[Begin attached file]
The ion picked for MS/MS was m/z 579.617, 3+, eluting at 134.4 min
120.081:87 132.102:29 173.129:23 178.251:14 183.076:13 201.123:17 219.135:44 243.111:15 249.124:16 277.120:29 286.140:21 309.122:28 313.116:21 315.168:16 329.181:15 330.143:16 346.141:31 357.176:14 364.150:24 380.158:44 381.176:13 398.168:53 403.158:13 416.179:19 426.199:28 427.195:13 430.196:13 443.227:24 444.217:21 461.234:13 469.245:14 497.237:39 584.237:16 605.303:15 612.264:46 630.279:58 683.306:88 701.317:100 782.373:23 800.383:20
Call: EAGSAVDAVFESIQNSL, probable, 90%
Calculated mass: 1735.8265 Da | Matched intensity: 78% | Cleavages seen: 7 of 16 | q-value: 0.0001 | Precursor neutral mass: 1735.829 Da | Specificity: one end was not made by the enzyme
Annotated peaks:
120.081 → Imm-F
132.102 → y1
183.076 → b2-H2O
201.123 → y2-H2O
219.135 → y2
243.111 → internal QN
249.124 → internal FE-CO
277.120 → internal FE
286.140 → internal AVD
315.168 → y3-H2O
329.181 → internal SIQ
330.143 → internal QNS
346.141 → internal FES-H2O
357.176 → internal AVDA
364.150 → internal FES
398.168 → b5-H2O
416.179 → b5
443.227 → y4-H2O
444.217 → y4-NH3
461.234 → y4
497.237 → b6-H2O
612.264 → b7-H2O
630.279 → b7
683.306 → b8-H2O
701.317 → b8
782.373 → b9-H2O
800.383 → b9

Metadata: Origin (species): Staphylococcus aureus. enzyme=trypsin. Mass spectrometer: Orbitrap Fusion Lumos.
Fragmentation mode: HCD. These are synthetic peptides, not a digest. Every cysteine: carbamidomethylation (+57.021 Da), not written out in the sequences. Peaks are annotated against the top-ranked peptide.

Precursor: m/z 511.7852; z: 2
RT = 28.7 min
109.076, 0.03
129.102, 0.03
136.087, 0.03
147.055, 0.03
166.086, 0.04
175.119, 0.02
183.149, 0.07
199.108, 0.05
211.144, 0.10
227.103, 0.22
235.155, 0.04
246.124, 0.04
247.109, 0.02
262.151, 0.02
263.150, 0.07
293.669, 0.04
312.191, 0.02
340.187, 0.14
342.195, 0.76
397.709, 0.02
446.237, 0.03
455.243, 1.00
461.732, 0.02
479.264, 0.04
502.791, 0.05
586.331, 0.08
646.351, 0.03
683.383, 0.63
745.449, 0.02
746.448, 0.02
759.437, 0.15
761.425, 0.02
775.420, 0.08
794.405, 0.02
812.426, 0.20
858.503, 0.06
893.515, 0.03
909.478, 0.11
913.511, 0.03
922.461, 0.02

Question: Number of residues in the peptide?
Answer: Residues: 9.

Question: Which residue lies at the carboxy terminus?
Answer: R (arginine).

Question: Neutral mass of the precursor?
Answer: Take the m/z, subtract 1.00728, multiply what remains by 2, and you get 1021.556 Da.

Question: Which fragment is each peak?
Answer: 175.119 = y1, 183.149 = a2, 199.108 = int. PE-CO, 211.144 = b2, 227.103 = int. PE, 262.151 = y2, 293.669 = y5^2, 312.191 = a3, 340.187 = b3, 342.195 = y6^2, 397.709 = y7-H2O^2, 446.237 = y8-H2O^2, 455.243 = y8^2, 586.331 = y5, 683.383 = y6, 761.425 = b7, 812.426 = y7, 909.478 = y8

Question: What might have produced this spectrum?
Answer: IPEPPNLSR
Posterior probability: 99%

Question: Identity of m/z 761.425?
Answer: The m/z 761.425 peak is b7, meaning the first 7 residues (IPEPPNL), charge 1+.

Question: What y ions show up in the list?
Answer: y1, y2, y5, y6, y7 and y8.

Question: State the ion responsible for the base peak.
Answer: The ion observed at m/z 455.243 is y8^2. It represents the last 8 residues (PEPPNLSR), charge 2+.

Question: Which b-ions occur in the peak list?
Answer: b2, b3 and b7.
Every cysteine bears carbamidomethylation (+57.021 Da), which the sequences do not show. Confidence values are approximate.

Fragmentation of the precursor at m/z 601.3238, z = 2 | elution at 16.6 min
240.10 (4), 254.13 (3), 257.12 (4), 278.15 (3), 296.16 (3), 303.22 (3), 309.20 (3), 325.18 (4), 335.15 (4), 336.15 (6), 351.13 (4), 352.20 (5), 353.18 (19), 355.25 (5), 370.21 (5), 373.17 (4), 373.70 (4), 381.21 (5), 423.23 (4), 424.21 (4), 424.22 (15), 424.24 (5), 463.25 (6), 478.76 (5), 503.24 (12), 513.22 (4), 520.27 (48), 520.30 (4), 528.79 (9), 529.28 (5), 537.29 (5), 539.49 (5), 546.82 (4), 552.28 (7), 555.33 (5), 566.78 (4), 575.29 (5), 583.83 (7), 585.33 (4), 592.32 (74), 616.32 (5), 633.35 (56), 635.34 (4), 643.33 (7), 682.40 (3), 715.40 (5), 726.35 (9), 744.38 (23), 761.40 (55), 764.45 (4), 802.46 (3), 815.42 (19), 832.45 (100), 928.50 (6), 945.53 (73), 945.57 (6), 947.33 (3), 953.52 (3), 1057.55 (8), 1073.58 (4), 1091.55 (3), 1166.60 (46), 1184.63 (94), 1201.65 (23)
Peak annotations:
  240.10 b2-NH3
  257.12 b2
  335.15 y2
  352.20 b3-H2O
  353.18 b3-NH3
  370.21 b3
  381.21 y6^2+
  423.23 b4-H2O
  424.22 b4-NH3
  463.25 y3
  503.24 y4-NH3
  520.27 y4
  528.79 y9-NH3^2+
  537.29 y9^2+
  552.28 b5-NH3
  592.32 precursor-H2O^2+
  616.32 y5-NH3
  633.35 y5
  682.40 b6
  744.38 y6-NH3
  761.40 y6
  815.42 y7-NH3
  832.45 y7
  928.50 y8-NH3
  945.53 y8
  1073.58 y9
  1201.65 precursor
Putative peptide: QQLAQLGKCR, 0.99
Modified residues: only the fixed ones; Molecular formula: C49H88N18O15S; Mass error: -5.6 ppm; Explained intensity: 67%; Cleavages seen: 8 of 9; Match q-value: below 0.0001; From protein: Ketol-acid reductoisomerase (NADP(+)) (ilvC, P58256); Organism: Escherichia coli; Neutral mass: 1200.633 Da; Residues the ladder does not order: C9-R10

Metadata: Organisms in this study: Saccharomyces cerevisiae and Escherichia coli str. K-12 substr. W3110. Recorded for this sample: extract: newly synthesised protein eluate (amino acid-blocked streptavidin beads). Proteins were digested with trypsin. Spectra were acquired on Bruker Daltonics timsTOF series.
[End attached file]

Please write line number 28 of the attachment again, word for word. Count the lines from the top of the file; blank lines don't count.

630.279 → b7